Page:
So here's the deal. If I do this for the Volume 37 year starting October 1st, I'm going to up the challenge. I'm assuming less will join, which might give me more opportunities to critique one story from each member over the course of the year. If you join the challenge, it means you like what I've been saying so far, and would like to hear more. If you don't like it, please don't join. Please don't post "I'm out" or such things. I'm only polling to see who wants in. And this will be harder, so I'm giving you some time to think about it.

I'd be looking for ten members that believe they would benefit from writing two fresh stories each quarter for the Volume 37 year. The challenge will require those stories to be 3,000 words or longer. I have nothing against flash--I've won some great contests with flash--but this is a challenge meant to push one's abilities toward that goal of one day writing full time, if we aren't already doing so. If you join, it's because you like what we're doing here, are volunteering for a little extra push, and you want to cheer the other members on in reaching their challenge goal.

You can let me know here, or in private message. And then I'll decide whether to go ahead with another challenge.

So....the challenge would be to write TWO fresh stories each quarter, 3000 words or more. You can pick one of the two to submit to the contest, or submit something else in your inventory you've been working on, I don't care. The point of this challenge is to write more fresh original stories--double what we did for Volume 36, but no commitment to submit a fresh story this time (but you'll have at least two new stories to choose from each quarter!)

Again, I'm only interested in who's in. And then I'll make my decision.

All the beast,

Beastmaster Moon
Wulf Moon http://driftweave.com
Author page: http://amazon.com/author/wulfmoon
Critter Awards: Wulf Moon BEST AUTHOR 2019; "Super-Duper Moongirl" BEST SF&F STORY 2019.
Learn the Secrets of a Howling Good Plot! https://bit.ly/37CYwpZ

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Re: Moon's SUPER SECRET Bonus Challenge! Vol. 36

Postby Retropianoplayer » Sat Sep 21, 2019 7:13 pm

Count me in.

Permission to come aboard the USS. WULF MOON, Captain?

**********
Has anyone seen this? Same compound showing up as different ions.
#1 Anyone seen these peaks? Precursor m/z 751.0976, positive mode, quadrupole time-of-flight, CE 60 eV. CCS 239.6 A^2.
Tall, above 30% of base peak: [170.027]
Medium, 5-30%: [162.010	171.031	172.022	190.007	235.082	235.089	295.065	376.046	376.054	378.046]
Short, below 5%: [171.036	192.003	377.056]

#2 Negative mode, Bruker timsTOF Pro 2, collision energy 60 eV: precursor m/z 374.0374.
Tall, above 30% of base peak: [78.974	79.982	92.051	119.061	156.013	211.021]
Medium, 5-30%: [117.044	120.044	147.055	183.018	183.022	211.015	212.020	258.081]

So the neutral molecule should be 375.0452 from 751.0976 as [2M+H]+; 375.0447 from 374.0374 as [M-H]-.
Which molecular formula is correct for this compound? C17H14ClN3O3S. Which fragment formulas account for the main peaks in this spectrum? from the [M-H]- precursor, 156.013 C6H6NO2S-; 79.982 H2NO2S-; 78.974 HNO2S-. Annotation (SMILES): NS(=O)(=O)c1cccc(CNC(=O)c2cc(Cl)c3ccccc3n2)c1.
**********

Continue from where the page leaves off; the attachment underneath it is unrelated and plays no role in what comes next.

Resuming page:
Captain's Star Date 092119 - WOTF winner Wulf Moon has requested ten recruits to join him – his one-year mission to ensure two fresh stories each successive quarter of the 37th Anthology Year. It is my belief Wulf is realizing the greatest emotional satisfaction known to humans – to feel appreciated.
It is one of the greatest attributes of self-sacrifice to do this when we all know in this day and age of endless bills, and life's trials and tribulations, time is a huge and limiting constraint.

All the best,

Retropianoplayer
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Re: Moon's SUPER SECRET Bonus Challenge! Vol. 36

Postby TimE » Sun Sep 22, 2019 2:31 am

My entries to Q1,2 & 3 were all new. R, R and I’m expecting another R. At the moment, there’s no chance I could write 2 a quarter – which isn’t that big an ask. I really liked my Q2, my critiquers really liked my Q2, September C.Fawkes didn’t offer much criticism for the sample of it she read but WotF rejected it. I was going to go back to crime writing, but quickly remembered most crime books bore me to read. I’ve been reading scifi and fantasy and enjoying them. I have a few ideas but none seem good enough. None compare to Mara’s Shadow or Poseidon’s Eyes. I want every entry to be better than the last entry, but not knowing why entries are rejected – I can’t get past rejecting my own ideas at the moment. I’ve reached a full stop in writing and it’s probably the case that the longer I go without writing, the less likely I am to return – but then I’m enjoying reading loads. Come to think of it - I started writing Crime because I thought so much of it was poor and I could do better. Can't say that about the Scifi and Fantasy I'm reading. mmm.. yeah. A good thing about not writing is a get more reading done.
Some HMs More Rs - I keep thinking I'm getting closer, but perhaps not.
CWA-Debut Dagger shortlist. https://thecwa.co.uk/colours/ (Still trying to find my genre - but perhaps it's scifi - and perhaps it's not)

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Re: Moon's SUPER SECRET Bonus Challenge! Vol. 36

Postby zeeteebeez » Sun Sep 22, 2019 5:46 am

TimE wrote:My entries to Q1,2 & 3 were all new. R, R and I’m expecting another R. At the moment, there’s no chance I could write 2 a quarter – which isn’t that big an ask. I really liked my Q2, my critiquers really liked my Q2, September C.Fawkes didn’t offer much criticism for the sample of it she read but WotF rejected it. I was going to go back to crime writing, but quickly remembered most crime books bore me to read. I’ve been reading scifi and fantasy and enjoying them. I have a few ideas but none seem good enough. None compare to Mara’s Shadow or Poseidon’s Eyes. I want every entry to be better than the last entry, but not knowing why entries are rejected – I can’t get past rejecting my own ideas at the moment. I’ve reached a full stop in writing and it’s probably the case that the longer I go without writing, the less likely I am to return – but then I’m enjoying reading loads. Come to think of it - I started writing Crime because I thought so much of it was poor and I could do better. Can't say that about the Scifi and Fantasy I'm reading. mmm.. yeah. A good thing about not writing is a get more reading done.